Skip to main site content.

We are celebrating Financial Literacy Month with advice, tips, and tricks from top music industry professionals all April long. Below, we sat with Tara Moore, Director of PS Business Management, to talk about her career, the role of a business manager, and her opinion on some of the latest trends in the music industry.

Tell us a little about yourself and how you became a business manager.

I struggled for a long time as an accountant by day and a gigantic live music fan by night. I hated the corporate accounting world and left that to pursue a job in the music industry. I worked in the record business for a bit, only to realize it was just as corporate as where I came from.

I honestly didn’t know what a business manager was before I was introduced to Phil Sarna by a good manager friend of mine. But when I learned about the role and the firm, it felt like I had finally found the career I had been searching for my whole life. It marries my accounting and organizational skills with my passion for music, art, and entertainment.

What is a common mistake you see artists in the music industry make? What could they do to prevent that?

Not saving enough. Whether it’s for taxes or for their future, most artists (most people!) hear the initial fee number and start spending that in their minds immediately. Every $100,000 fee you receive as an artist is automatically closer to $30,000 when it actually hits your bank account.

If you’re paying commissions, band members, studio rent, and then taxes, you should always assume 30% of that amount is actually going into your pocket. And ALWAYS reserve for taxes. That is a bill you do NOT want to be unprepared for.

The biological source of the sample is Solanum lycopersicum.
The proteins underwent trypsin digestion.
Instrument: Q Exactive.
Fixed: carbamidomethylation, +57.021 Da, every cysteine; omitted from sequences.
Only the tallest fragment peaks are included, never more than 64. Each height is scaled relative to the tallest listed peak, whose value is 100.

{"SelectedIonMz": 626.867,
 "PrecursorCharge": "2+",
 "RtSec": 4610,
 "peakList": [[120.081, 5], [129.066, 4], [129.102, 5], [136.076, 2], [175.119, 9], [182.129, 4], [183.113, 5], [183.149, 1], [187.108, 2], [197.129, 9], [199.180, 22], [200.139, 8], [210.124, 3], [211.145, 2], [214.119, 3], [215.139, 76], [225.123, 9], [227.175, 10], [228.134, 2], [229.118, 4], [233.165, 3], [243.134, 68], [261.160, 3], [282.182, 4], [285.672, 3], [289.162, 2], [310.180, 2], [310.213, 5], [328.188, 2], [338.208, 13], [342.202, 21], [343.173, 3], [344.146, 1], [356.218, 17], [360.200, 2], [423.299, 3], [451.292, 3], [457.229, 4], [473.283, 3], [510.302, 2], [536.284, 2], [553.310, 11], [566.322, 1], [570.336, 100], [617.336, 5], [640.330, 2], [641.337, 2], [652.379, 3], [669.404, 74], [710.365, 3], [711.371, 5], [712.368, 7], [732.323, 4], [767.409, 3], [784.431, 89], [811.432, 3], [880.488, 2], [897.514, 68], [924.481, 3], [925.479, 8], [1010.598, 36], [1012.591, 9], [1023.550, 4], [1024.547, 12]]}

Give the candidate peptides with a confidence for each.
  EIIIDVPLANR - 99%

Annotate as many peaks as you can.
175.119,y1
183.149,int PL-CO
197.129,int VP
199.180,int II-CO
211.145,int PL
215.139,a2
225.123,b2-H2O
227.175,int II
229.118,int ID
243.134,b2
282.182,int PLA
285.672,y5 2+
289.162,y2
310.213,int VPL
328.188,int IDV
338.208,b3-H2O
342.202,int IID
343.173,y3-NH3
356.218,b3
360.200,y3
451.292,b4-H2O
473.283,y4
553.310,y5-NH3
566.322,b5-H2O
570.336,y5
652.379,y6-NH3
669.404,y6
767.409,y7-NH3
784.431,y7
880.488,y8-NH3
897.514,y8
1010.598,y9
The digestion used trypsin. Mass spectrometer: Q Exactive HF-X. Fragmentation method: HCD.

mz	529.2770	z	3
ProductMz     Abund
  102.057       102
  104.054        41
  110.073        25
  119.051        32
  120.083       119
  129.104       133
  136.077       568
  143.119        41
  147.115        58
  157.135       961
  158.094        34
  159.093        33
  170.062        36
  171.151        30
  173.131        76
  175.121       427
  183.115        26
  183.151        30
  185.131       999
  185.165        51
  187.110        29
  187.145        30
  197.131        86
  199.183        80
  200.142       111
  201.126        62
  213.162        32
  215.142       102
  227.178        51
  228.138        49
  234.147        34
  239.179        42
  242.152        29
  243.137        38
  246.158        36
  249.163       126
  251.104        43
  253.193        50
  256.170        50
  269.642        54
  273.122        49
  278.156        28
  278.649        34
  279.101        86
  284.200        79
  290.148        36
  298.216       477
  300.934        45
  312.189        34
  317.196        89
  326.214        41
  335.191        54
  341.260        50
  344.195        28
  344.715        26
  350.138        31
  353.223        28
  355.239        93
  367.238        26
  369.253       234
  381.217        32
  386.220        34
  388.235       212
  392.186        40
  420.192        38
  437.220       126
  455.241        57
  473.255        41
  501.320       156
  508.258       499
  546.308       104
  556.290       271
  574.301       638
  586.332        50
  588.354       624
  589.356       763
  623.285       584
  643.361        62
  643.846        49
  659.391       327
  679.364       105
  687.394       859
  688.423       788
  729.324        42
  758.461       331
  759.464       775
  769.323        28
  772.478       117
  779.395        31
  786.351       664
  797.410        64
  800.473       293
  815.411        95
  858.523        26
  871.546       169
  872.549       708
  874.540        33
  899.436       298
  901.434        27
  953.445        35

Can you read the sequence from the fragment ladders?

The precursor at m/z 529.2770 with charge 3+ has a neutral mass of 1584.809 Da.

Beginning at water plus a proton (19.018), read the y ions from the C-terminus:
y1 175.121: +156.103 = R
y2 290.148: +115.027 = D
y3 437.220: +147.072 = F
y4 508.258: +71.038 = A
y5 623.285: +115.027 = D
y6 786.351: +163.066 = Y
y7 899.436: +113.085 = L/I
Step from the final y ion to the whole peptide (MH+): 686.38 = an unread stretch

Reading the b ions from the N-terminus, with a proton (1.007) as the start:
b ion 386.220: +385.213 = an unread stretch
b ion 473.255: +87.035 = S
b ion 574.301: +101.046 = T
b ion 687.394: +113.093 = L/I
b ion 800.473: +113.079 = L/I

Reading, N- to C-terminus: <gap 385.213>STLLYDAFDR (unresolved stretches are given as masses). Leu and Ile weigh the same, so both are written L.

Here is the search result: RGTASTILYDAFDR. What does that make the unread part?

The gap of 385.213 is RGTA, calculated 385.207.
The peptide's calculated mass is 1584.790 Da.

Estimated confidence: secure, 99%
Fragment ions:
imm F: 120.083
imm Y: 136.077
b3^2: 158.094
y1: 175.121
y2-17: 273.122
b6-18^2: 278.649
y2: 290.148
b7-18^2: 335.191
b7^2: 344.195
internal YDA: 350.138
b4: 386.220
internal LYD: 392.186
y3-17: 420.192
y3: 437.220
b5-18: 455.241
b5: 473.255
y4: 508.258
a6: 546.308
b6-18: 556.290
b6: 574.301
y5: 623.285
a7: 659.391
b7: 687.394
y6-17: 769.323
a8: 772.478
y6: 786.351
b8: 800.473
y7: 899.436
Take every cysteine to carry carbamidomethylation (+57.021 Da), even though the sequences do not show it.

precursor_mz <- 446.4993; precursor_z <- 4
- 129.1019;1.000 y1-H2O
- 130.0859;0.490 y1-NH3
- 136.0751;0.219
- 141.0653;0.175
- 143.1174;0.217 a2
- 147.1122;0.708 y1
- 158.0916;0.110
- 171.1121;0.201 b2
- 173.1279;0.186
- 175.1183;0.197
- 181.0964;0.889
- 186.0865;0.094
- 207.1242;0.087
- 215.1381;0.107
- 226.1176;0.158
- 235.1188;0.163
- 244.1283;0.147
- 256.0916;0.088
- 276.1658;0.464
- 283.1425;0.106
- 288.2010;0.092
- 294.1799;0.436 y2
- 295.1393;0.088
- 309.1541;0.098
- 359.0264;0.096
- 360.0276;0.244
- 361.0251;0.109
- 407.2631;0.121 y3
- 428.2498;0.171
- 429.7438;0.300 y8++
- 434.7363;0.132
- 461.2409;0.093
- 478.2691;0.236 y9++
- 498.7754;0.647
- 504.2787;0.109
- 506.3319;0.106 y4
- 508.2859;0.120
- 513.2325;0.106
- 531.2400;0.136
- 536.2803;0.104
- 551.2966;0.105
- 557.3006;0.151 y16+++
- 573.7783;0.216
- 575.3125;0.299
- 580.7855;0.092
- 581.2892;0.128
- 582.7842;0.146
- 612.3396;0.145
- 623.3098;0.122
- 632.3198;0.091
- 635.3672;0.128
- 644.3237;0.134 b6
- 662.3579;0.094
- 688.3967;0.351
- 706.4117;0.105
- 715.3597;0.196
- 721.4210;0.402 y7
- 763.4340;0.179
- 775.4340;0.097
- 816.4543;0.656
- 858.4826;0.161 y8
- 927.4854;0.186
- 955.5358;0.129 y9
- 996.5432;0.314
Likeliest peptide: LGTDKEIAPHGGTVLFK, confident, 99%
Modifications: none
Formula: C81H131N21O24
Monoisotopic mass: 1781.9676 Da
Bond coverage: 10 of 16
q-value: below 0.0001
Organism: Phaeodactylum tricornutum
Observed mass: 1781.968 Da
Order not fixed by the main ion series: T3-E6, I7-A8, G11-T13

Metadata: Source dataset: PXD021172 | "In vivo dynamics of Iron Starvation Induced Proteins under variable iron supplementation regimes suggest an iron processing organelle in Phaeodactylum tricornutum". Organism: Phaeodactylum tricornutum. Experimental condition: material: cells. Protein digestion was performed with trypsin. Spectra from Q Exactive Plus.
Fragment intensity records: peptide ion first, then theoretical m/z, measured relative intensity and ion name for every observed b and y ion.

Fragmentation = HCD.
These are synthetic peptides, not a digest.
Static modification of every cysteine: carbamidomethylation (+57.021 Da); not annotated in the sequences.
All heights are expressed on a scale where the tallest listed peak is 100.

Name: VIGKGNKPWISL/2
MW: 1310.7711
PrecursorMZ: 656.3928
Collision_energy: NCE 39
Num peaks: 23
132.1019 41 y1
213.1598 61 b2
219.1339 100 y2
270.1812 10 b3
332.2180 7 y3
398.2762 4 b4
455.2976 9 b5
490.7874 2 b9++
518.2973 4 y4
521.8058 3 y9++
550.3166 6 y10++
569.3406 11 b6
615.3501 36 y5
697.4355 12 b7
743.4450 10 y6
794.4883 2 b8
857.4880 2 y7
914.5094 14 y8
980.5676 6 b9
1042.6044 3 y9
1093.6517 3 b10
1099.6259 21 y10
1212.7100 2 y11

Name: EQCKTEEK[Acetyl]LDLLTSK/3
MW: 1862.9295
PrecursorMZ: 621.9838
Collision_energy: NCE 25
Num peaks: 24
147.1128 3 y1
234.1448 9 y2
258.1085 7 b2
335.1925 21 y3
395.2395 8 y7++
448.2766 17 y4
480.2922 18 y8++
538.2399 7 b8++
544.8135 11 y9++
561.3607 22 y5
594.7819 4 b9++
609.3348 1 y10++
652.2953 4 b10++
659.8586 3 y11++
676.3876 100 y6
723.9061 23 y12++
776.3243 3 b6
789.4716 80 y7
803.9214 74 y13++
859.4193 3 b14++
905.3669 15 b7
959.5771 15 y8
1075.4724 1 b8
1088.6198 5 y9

Why is it important to have a business manager/ financial advisor in addition to a manager?

Income generation in the entertainment industry is so volatile. It’s almost impossible to budget and plan long term because there can be so much inconsistency from year to year. You may have huge advances in one year and then not see money again for several years.

It really helps to have someone monitoring all the ins and outs of cash for you and helping to keep a safety net underneath it all. Someone who can help you to plan, save and get a better understanding of all the moving monetary parts. Partnering with an experienced team can help in so many ways the artist probably never sees. Things like making sure to take all the correct tax write-offs, filing for CWAs or other foreign tax credits, applying for different artist and recording grants around the globe, ensuring audits are performed, royalties are paid at correct rates, and income is received accurately and timely.

How do you feel about NFTs as a new form of income?

Personally, I think it’s great. It’s a new artform, which is always going to be controversial in the beginning. And my comments may not age well, but at this point, I think it’s an incredible new income opportunity.

To me, I love the fact that artists and musicians have so many avenues to earn a living these days, seemingly more than ever before. Success in the entertainment industry can be fleeting. And fame can be a really horrible thing for some. It’s a phenomenon I’d like to see lessen over time. I only say this to describe a common situation of a star rising and quickly falling.

With other revenue streams like NFTs, avatar performance, AR, VR, etc., it just gives artists another lane to expand their businesses. A traditional business typically has a long runway to branch off into other industries or arenas without a lot of comment/pushback/notoriety. So, it’s great that all of these artists can do the same with their businesses and venture into tons of new opportunities.


To learn more about Tara and PS Business Management, visit their website here